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IRPIN, Ukraine – An exhausted old woman on crutches crept onto a flimsy wooden plank that was hastily thrown across the swift currents of the Irpin River, just outside the city of Kyiv.
Supported on both sides by a policeman and a volunteer, she weakly made her way through the perilous journey, the feet of her helpers almost submerged in cold white waves. The board sagged as she made her way to the other side, where she was helped onto a ramp with solid ground.
“Come on, grandma, just a little bit more, here we go, up here,” a tall volunteer told her, guiding her to the relative safety of Kyiv’s side. “Here you go, you go.”
She stopped, panting, on crutches, and asked in a weak voice if there was any water. A man pours two of her small bottle caps. Slightly refreshed, she moved up the slope to the highway, where an ambulance was waiting in the parking lot on the other side. They will put her in Kyiv. There, buses awaited those who wanted to flee further, ready to transport everyone to the relative safety of Western Ukraine.
The person who volunteered to help her was busy again. Behind her, there was a long line of people also crossing the river. Women with small children in their arms. Young couple with pet carrier. Middle-aged men and women with bulky bags and suitcases containing their mortal remains.
They are all escaping from Irpin and Bucha, once picturesque suburbs of Kyiv, where peaceful Russia has been disrupted by invasion, shelling and partial occupation. In recent days, Bucha, Irpin and the neighboring town of Hostomel have become the front lines for Russian forces attempting to encircle and capture the capital.
The ruins of the Irpin bridge, destroyed by the Ukrainian army to prevent Russian troops from approaching the city, surround the refugees, providing support for Russian missiles, mortars or artillery shells that could strike. attack and destroy at any time.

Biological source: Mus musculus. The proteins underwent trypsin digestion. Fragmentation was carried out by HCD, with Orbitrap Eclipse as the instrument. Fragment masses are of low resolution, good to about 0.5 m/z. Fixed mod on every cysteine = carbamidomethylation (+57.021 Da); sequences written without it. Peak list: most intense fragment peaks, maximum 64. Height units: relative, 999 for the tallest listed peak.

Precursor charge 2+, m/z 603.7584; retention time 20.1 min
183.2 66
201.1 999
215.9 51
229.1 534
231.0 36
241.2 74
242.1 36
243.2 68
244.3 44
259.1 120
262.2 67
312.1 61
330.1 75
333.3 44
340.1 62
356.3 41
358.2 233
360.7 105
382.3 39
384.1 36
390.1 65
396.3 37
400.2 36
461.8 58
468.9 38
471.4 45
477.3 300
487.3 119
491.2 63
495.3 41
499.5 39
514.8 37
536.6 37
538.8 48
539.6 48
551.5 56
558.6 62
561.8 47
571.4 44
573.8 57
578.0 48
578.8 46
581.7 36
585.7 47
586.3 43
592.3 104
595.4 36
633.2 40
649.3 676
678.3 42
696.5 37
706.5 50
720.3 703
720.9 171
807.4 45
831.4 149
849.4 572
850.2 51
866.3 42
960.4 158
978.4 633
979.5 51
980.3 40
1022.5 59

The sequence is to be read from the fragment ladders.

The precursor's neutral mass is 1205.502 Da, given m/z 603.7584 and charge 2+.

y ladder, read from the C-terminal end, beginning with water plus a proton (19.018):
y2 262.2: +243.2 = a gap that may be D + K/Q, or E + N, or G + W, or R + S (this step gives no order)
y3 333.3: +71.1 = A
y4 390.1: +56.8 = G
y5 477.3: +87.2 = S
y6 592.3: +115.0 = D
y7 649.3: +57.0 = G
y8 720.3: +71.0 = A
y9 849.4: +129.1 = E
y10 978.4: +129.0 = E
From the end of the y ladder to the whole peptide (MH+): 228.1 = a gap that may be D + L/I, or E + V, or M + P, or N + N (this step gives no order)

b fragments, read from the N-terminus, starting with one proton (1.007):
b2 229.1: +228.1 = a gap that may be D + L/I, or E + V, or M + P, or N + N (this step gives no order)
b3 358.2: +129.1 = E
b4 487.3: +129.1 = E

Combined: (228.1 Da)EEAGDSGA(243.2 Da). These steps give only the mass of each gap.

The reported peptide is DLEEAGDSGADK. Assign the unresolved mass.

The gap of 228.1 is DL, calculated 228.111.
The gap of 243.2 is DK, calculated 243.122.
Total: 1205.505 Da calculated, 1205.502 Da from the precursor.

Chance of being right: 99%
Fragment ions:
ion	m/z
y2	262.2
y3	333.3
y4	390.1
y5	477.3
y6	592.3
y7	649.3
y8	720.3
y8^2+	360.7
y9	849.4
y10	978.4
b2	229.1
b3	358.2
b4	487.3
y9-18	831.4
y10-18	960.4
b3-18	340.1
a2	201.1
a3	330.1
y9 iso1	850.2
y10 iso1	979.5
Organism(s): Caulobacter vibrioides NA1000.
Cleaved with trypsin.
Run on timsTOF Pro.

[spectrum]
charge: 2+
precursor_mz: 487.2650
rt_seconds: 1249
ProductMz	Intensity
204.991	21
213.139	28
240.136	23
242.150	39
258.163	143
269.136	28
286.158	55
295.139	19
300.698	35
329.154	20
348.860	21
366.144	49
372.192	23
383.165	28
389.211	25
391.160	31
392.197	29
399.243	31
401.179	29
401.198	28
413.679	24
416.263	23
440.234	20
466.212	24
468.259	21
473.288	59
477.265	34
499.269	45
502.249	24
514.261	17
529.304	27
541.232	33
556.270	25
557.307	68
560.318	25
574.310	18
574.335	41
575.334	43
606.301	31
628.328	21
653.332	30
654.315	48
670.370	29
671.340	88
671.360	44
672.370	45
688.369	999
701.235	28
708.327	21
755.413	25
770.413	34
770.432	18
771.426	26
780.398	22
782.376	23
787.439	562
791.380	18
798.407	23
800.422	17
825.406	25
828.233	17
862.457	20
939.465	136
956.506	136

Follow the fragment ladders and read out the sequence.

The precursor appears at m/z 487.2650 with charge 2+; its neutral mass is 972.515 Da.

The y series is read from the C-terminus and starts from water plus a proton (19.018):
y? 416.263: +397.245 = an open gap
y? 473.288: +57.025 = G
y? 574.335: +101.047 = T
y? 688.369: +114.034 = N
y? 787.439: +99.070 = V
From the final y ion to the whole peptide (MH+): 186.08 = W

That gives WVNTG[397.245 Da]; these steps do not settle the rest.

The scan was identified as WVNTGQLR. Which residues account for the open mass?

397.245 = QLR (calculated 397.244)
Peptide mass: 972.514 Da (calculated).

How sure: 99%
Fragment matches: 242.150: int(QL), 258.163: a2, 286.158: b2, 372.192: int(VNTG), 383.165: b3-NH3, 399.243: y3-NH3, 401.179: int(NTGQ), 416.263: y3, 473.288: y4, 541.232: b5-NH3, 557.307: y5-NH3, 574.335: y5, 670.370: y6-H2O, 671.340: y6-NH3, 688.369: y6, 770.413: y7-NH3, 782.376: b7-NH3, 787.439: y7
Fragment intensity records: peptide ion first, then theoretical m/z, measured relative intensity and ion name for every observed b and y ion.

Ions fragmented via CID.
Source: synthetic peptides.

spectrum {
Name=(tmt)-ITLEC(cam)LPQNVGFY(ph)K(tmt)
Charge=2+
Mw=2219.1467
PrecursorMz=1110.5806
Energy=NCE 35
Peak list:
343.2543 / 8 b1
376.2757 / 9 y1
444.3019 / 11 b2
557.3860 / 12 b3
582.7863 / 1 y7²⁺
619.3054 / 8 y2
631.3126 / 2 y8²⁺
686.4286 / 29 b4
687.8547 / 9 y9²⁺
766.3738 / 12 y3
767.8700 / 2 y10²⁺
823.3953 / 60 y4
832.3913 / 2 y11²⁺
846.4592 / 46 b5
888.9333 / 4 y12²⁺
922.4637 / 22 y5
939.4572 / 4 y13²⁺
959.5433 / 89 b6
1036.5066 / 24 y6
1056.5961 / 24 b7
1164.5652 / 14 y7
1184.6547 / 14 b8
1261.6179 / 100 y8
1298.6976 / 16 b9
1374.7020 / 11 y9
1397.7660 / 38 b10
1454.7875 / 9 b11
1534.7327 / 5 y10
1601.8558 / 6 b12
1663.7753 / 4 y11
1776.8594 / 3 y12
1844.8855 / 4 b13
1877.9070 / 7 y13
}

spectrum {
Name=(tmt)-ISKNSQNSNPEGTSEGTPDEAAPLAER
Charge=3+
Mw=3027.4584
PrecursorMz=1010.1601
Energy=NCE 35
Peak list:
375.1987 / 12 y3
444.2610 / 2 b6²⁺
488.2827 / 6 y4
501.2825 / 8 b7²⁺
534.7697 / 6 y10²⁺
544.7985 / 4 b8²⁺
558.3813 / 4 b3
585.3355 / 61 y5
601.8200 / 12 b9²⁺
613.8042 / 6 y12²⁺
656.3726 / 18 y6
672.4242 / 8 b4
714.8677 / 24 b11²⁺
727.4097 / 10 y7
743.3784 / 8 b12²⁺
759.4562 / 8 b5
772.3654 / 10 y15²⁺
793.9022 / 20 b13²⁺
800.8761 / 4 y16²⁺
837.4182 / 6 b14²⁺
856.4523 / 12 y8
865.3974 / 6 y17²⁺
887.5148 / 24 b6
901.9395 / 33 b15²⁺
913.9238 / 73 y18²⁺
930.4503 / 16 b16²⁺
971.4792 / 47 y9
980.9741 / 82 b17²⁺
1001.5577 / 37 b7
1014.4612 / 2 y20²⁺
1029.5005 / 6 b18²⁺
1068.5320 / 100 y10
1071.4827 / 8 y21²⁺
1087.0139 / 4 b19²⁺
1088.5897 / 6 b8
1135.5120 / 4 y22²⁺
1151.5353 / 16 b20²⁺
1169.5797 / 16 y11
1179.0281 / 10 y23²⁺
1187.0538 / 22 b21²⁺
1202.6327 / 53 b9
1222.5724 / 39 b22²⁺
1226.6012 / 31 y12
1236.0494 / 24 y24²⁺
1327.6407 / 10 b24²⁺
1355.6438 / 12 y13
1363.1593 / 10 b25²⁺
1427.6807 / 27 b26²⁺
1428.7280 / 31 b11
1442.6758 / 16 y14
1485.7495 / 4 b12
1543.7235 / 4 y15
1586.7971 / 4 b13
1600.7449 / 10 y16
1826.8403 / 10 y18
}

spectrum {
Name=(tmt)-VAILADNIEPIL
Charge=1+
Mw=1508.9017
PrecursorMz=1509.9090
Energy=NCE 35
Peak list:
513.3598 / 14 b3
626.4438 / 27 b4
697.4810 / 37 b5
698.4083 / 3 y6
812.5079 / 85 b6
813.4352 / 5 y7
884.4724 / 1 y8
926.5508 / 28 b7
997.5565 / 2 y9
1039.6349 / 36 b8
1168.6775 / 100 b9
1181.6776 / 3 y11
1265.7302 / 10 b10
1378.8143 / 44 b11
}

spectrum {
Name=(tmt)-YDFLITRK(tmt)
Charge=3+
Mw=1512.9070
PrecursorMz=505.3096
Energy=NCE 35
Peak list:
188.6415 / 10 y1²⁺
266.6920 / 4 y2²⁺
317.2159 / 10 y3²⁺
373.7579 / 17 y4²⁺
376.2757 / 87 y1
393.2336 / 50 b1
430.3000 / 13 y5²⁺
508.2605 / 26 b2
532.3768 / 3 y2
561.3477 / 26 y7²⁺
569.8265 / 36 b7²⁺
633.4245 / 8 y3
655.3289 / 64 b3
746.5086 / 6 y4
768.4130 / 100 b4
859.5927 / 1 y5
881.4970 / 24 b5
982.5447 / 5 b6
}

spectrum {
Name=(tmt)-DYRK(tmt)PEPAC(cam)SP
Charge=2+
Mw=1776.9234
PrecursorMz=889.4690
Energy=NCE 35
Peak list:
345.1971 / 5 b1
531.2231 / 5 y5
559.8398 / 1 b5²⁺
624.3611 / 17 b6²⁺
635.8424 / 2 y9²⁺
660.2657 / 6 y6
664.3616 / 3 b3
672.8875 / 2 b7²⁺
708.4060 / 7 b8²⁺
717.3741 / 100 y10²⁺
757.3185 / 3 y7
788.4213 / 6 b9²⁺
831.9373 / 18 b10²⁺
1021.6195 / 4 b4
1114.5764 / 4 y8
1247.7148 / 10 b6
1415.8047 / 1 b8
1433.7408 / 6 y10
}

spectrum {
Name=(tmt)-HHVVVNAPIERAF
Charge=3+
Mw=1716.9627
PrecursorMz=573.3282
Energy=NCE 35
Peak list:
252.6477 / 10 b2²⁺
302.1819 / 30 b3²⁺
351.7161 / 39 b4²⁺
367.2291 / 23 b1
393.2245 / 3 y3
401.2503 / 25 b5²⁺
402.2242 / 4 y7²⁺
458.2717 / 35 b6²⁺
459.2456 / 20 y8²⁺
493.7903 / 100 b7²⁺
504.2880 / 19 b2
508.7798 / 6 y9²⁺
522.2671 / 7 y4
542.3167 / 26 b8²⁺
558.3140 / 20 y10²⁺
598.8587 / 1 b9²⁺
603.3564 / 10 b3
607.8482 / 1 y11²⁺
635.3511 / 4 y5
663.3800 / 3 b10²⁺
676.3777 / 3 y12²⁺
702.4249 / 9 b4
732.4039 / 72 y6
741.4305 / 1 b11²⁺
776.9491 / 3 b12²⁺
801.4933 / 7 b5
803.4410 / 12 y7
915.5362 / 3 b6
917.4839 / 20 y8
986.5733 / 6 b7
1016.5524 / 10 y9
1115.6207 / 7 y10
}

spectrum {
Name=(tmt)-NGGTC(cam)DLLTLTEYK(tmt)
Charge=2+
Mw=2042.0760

According to an online statement by the Mayor of Irpin, Oleksandr Markushin, on Sunday, the Russian military killed eight people, including a family of four with two children, delaying the evacuation plan by a day. . A video of one of the explosions went viral on the internet.
Viktoria Kramarenko, a civilian burn specialist and volunteer who has worked here since the war began, confirmed that Russian forces on Sunday morning shelled the road with heavy mortars, after It’s an unguided missile. A large number of people were stuck on the Irpin side, under the bridge, unable to cross, because the ambulances were forced to back to a safe distance. Several dozen people were injured, she said.
Tasos Tsiamis, who has an immigration services company in Kyiv, told POLITICO: “Everyone was there, a lot of people with children, elderly people trying to cross the bridge and get to the Kyiv side to catch the bus. “Bombs, rockets are exploding next to our heads.”
Crossing started again on Monday morning. According to a volunteer in uniform, more than 2,000 people had evacuated by midday. They could soon join the more than 1.5 million Ukrainians who have had to leave their country since the Russian invasion.
The scars from the skirmish were evident in the countless shell fragments under his feet and the bloody little dog with a wounded paw someone had saved nearby.
Those who were forced to leave their homes were emaciated, some looking as if they had cried or at least hadn’t slept for several days. When asked how she felt when she escaped, Tetiana, who declined to give her last name, replied: “We didn’t feel anything. We are living in a unique way in this moment. “
But their fate was pitiful compared with the many people left behind in Irpin and Bucha, who were forced to stay there by the Russians either unwilling or unable to take the risk of trying to escape and being shot – or with a mortar from a distance. , or with an assault rifle, face to face.
“There’s a lot of people left behind, maybe 20%” of Irpin’s population, Tetiana said. On Monday, she made it through and drove several kilometers into the suburban neighborhoods of Kyiv, where westbound buses idling.
According to Kyiv Mayor Vitaly Klitschko, while the capital continues to hold strong, many of its suburbs are under fierce attack by Russian forces, who have struggled to make significant progress. important in recent days.